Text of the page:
President Biden promotes US chip stocks.
Intel shares set higher lows.
The stock appears to be on the verge of a technical breakout.
5 Stocks We Like More Than Advanced Micro Devices
Intel Corporation (NASDAQ: INTC ) ended the year with a ton of baggage and a depressed stock price. Shares have surrendered more than 60% in less than two years, and the chip giant has been under increasing pressure from investors to get it together.
However, it looks like stocks have managed to drop to the bottom as the bears seem to have run out of steam, at least for now. Let’s take a look at what tailwinds could support the view that stocks could break out soon.
For starters, Intel is splitting its graphics chip unit into two to better compete with other big chip names like NVIDIA Corporation (NASDAQ: NVDA ) and Advanced Micro Devices, Inc. (NASDAQ: AMD), which together lead the AI chip industry. For the most part, Wall Street was pleased with the move by management, which has come under fire in the past for seemingly doing nothing to stem the loss of market share.
Raja Koduri, who heads the graphics chip unit at Intel, made the decision. He previously led graphics technology projects at Apple (NASDAQ: AAPL ), and right now he feels like a much-needed safe pair of hands to help spark a comeback.
On the rebound, Bitcoin’s 30% rally this year sent shares of HIVE Blockchain Technologies Ltd (NASDAQ: HIVE ) jumping nearly 150%. If you’re wondering what this has to do with Intel, stay tuned and keep in mind that Intel chips power HIVE miners.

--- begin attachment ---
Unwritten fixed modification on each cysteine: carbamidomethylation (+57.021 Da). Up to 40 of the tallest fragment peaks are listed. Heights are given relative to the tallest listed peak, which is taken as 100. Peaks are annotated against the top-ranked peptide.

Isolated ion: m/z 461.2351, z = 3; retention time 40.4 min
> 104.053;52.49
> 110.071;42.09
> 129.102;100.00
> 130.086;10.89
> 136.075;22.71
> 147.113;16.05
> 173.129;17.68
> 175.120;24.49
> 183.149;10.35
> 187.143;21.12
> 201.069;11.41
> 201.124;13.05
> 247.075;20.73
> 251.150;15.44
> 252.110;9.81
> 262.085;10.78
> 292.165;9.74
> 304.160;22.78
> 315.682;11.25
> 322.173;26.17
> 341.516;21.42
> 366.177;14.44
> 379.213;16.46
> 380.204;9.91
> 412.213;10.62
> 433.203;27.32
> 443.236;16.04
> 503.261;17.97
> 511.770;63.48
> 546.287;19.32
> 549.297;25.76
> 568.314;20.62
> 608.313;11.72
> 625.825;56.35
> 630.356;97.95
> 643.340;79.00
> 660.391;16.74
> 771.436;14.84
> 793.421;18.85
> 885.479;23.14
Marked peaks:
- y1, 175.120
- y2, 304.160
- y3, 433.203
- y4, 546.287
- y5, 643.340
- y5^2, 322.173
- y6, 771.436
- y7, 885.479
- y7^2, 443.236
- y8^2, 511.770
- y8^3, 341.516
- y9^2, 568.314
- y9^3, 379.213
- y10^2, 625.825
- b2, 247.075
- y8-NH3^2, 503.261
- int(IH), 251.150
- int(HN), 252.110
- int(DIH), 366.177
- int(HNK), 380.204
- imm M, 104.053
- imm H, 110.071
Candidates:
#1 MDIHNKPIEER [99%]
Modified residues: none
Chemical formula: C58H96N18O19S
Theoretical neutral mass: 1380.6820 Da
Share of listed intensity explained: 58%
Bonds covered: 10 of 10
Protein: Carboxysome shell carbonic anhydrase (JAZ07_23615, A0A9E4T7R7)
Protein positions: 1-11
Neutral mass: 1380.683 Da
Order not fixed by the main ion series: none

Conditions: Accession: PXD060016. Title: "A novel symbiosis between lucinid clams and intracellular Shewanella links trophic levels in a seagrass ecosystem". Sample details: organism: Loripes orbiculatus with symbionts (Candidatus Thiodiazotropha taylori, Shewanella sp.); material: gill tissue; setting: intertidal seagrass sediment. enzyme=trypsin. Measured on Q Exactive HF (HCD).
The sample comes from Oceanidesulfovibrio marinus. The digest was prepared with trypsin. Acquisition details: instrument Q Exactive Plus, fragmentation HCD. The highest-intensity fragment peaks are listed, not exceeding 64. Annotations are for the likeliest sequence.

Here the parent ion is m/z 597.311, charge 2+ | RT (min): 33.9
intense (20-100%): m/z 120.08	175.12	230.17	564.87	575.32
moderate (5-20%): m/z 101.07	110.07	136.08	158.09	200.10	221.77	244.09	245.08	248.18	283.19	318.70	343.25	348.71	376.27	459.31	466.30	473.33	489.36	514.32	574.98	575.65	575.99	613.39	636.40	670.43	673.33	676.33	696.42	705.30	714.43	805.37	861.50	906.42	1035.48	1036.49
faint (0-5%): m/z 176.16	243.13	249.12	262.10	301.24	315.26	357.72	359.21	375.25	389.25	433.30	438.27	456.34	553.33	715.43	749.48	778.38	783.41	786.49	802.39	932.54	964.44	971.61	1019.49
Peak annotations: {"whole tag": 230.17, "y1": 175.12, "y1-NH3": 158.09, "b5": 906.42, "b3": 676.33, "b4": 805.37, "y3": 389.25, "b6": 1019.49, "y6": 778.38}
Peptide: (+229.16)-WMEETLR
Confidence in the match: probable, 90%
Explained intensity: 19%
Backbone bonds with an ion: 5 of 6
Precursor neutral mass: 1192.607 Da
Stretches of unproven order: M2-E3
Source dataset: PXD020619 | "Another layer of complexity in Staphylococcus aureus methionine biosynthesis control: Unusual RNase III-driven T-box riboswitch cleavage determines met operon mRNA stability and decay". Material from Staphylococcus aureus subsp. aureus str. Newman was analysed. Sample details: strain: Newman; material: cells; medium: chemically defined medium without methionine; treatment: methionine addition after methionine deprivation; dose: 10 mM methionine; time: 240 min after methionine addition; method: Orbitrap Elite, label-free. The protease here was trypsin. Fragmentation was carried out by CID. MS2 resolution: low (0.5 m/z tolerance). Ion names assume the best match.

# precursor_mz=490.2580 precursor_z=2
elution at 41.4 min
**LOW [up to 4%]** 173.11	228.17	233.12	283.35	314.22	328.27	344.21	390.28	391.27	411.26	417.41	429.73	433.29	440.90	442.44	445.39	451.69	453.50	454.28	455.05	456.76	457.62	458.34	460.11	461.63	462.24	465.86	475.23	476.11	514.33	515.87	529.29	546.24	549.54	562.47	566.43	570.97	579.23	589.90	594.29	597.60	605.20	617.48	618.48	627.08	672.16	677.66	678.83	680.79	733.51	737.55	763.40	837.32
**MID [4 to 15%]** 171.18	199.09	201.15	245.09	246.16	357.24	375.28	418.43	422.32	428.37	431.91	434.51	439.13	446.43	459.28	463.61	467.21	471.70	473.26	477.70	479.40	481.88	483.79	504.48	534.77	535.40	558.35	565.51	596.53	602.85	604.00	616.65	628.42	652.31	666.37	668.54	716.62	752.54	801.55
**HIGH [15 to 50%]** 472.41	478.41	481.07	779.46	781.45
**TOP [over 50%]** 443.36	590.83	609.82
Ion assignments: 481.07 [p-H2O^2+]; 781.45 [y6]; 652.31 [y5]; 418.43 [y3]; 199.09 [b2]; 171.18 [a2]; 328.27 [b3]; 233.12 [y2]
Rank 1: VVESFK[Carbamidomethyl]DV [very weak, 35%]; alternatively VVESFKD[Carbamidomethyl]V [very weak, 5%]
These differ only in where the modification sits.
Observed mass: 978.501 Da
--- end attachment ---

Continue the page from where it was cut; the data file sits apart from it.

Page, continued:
The primary domino effect of a comeback bitcoin, and crypto in general, is the increased profitability of mining, which increases the demand for the chips that power it. If some of Intel’s weakness last year can be attributed to the crypto selloff, then the continued reversal should also be a drag on Intel in the coming months.
Additionally, the state of the U.S. chip industry has caught the attention of President Biden, who is set to further promote U.S. semiconductor companies at a series of upcoming summits with Canadian and Mexican world leaders.
Biden hopes supply chain disruptions in China and other parts of Asia will lead to outside investment in domestic chip equipment. The goal is to encourage world leaders to coordinate supply chain operations in the U.S. so they no longer have to rely on facilities in Asia to provide needed products.
A bearish headwind
So while there are fundamental reasons to be bullish on Intel, there are risks to note. The Bank of America team recently lowered their PC estimates for the first half of 2023, based on some industry reviews.
Additionally, analyst Vivek Arya reiterated his Underperform rating on the stock and cut his 2023 EPS estimates by 9%. That was primarily based on the company’s soft guidance, adding in a note to clients that “there are additional concerns that Intel is pricing its products more aggressively to capture share and take advantage of incremental capacity.”
For investors looking for higher-quality names in the space, they don’t have to look much further than the aforementioned AMD, whose in stock Arya rated as Buy.
But with a price-to-earnings ratio of just 9 versus AMD’s 41, investors will feel like they’re getting a bargain with Intel for what it is. And with the December low failing to break below the October lows, we now see a bullish situation technically developing to support the uptrend.
Intel may have spent the last three years with the bears, but it looks like the bulls are ready to make a comeback. If the stock can get above $30 and hold that line, it is well-positioned to benefit from additional industry-wide headwinds and company-specific initiatives.